Weapon types


The only melee weapon featured in the Counter-Strike games is the basic knife. The knife only works in very close range, but it is incredibly lethal and makes little noise.
The Machete, once planned to be a usable weapon, is seen by A.I Terrorists throughout the campaign of Counter-Strike: Condition Zero Deleted Scenes. This usable version was also cut from the original Counter-Strike and Counter-Strike: Condition Zero.
In Counter-Strike: Global Offensive, there is a Gold Knife exclusive to the Arms Race gamemode. However, its attributes remain exactly the same and is only used to signify the user's match position. In addition, several updates introduced knife variants:
Butterfly Knife
Falchion Knife
Flip Knife
Gut Knife
Huntsman Knife
M9 Bayonet
Shadow Daggers
Bowie Knife

Like the Gold Knife, they have the same attributes as the basic knife.
After the January 27, 2016 update, knives can be dropped in Counter-Strike: Global Offensive, if the commandmp_drop_knife_enable is set to 1 (enabled).  
Like the Gold Knife, they have the same attributes as the basic knife.
After the January 27, 2016 update, knives can be dropped in Counter-Strike: Global Offensive, if the commandmp_drop_knife_enable is set to 1 (enabled).


Pistols (also known as handguns or sidearms) are the secondary weapons in the Counter-Strike series, as well as the first weapons that can be used at the beginning of a match or upon respawning after death. Generally, pistols are weak when compared to primary weapons, with low recoil and low magazine capacity (however, the Night Hawk .50c/Desert Eagle is considered to be one of the most powerful weapons in the game). Despite these limitations, they are accurate and it is considered better to pull them out rather than reload any primary weapon due to their fast draw animation. Players will run at default speed using any pistol, Global Offensiveexcluded. Most of the handguns have comparably fast reload times.

228 Compact (P228) - (replaced with the P250 in Global Offensive)
Desert Eagle (Night Hawk .50c)
Dual Berettas (.40 Dual Elites) - Terrorist exclusive (available to both teams in Global Offensive)
Five-SeveN (ES Five-seven) - Counter-Terrorist exclusive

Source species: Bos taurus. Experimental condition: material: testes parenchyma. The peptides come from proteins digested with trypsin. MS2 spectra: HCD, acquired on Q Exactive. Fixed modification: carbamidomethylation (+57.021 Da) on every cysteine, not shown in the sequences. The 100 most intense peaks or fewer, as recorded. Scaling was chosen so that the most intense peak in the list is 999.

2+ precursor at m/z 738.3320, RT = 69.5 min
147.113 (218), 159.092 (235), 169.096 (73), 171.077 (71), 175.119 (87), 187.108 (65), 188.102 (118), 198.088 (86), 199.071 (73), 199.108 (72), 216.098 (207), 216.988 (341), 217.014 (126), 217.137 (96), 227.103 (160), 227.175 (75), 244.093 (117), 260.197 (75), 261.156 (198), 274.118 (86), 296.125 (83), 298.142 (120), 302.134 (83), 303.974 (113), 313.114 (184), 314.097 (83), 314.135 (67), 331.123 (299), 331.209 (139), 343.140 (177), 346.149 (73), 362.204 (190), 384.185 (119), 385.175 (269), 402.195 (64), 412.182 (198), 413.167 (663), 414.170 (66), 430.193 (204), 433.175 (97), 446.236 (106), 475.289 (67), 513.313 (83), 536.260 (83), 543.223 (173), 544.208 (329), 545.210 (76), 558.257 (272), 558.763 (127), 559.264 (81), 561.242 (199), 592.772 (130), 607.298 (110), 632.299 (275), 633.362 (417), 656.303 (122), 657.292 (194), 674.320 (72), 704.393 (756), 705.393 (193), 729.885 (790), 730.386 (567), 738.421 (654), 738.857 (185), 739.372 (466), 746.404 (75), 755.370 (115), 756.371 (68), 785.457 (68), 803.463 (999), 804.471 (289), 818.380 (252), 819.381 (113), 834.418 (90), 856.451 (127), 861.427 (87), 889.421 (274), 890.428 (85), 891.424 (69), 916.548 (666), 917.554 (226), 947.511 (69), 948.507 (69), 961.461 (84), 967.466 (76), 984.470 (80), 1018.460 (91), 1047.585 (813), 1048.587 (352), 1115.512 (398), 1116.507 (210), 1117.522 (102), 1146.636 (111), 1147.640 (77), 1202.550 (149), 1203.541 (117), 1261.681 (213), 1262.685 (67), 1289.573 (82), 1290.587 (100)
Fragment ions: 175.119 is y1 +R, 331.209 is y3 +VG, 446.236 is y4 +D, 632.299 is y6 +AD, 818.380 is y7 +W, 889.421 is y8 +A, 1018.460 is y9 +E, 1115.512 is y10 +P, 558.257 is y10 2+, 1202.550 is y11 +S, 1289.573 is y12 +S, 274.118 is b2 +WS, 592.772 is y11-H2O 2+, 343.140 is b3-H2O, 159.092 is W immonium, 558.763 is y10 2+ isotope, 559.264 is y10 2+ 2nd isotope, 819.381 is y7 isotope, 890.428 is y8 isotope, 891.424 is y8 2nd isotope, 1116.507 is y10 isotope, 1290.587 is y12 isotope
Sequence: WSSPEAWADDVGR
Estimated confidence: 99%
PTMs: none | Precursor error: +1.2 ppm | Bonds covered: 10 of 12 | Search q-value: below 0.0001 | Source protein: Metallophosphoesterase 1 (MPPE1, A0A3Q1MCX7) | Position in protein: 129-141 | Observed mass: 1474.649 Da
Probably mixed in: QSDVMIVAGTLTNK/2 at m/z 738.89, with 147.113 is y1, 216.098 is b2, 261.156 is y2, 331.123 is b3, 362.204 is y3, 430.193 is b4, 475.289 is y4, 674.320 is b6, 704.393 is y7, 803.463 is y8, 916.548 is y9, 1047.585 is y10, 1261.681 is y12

Glock-18 (9x19mm Sidearm) - Terrorist default pistol (Terrorist exclusive in Global Offensive)
K&M .45 Tactical (USP) - Counter-Terrorist default pistol (replaced with the P2000 in Global Offensive)
CZ75-Auto - A new automatic pistol *
P250 (replaces the P228 from previous games) *
P2000 - Counter-Terrorist default (replaces the USP from previous games) *
Tec-9 - Terrorist exclusive *
USP-S - Counter-Terrorist exclusive (Global Offensive iteration of the USP featured in previous games) *
R8 Revolver - A slow but extremely powerful handgun. *


Shotguns are a type of primary weapon featured in the Counter-Strike series. They are fairly cheap, costing less than most rifles and the M249. There are only two shotguns in Counter-Strike prior to Global Offensive: the Leone 12 Gauge Super, utilizing a pump action firing mode, and the Leone YG1265 Auto Shotgun, utilizing a semi-automatic firing mode. Both shotguns suffer from heavy speed and range reduction, as well as being useless at long range, but excel at close-quarters combat and can deal extreme damage up close. InGlobal Offensive, the Leone 12 Gauge Super was replaced by the Nova, and 2 other shotguns were introduced. Most shotguns cannot fire underwater.
Leone 12 Gauge Super (Benelli M3)
XM1014 (Leone YG1265 Auto Shotgun)
MAG-7 - Counter-Terrorist exclusive *
Nova (replaces the Leone 12 Gauge Super from previous games) *
Sawed-Off - Terrorist exclusive *
Submachine guns
Submachine guns (also known as personal defense weapons) are a type of primary weapon featured in the Counter-Strike series. They are extremely cheap, costing below $2500. Most submachine guns have a fast rate of fire, slight speed reduction, and low-moderate recoil, making them very good for short-distance combat. Unfortunately, submachine guns are outclassed by rifles at long range because the latter inflict more damage, have better armour penetration and are more accurate.
K&M Sub-Machine Gun (MP5)
MAC-10 (Ingram Mac-10) - Terrorist exclusive
P90 (ES C90)
Schmidt Machine Pistol (TMP) - Counter-Terrorist exclusive
UMP-45 (K&M UMP45)
MP7 - (replaces the MP5 from previous games) *
MP9 - Counter Terrorist exclusive (replaces the TMP from previous games) *
PP-Bizon *

Assault rifles

Assault rifles are a type of primary weapon featured in the Counter-Strike series. The assault rifles featured in the Counter-Strike series are fairly expensive weapons with very high damage and recoil, but have relative speed reduction. Most assault rifles are equipped to fight enemy combatants at medium to long range. Some of the assault rifles have unique features such as the FAMAS's burst-fire option and the M4A1's removeable silencer.

AK-47 (CV-47) - Terrorist exclusive
AUG (Bullpup) - Counter-Terrorist exclusive
FAMAS (Clarion 5.56) - Counter-Terrorist exclusive
IDF Defender (Galil) - Terrorist exclusive
Krieg 552 (SG 552) - Terrorist exclusive
Maverick M4A1 Carbine (M4) - Counter-Terrorist exclusive
Galil AR- Terrorist exclusive (replaces the IMI Galil from previous games) *
M4A1-S - Counter-Terrorist exclusive (Global Offensive iteration of the Maverick M4A1 Carbine) *
M4A4 - Counter-Terrorist exclusive (replaces the M4A1 from previous games) *
SG 553 - Terrorist exclusive (replaces the SG 552 from previous games) *

Sniper Rifles

Sniper rifles, as their name suggests, are made for extreme-range combat situations. In the Counter-Strike series, there are two types of sniper rifles: bolt-action sniper rifles and semi-automatic rifles (nicknamed auto-snipers). The former inflict heavy damage at the cost of punishing inaccurate users, but the latter have a faster firing rate at the expense of lower damage. The Schmidt Scout, SSG 08, and the AWP are bolt-action rifles while the Krieg 550 Commando, SCAR-20, and the G3SG/1 are semi-automatic rifles.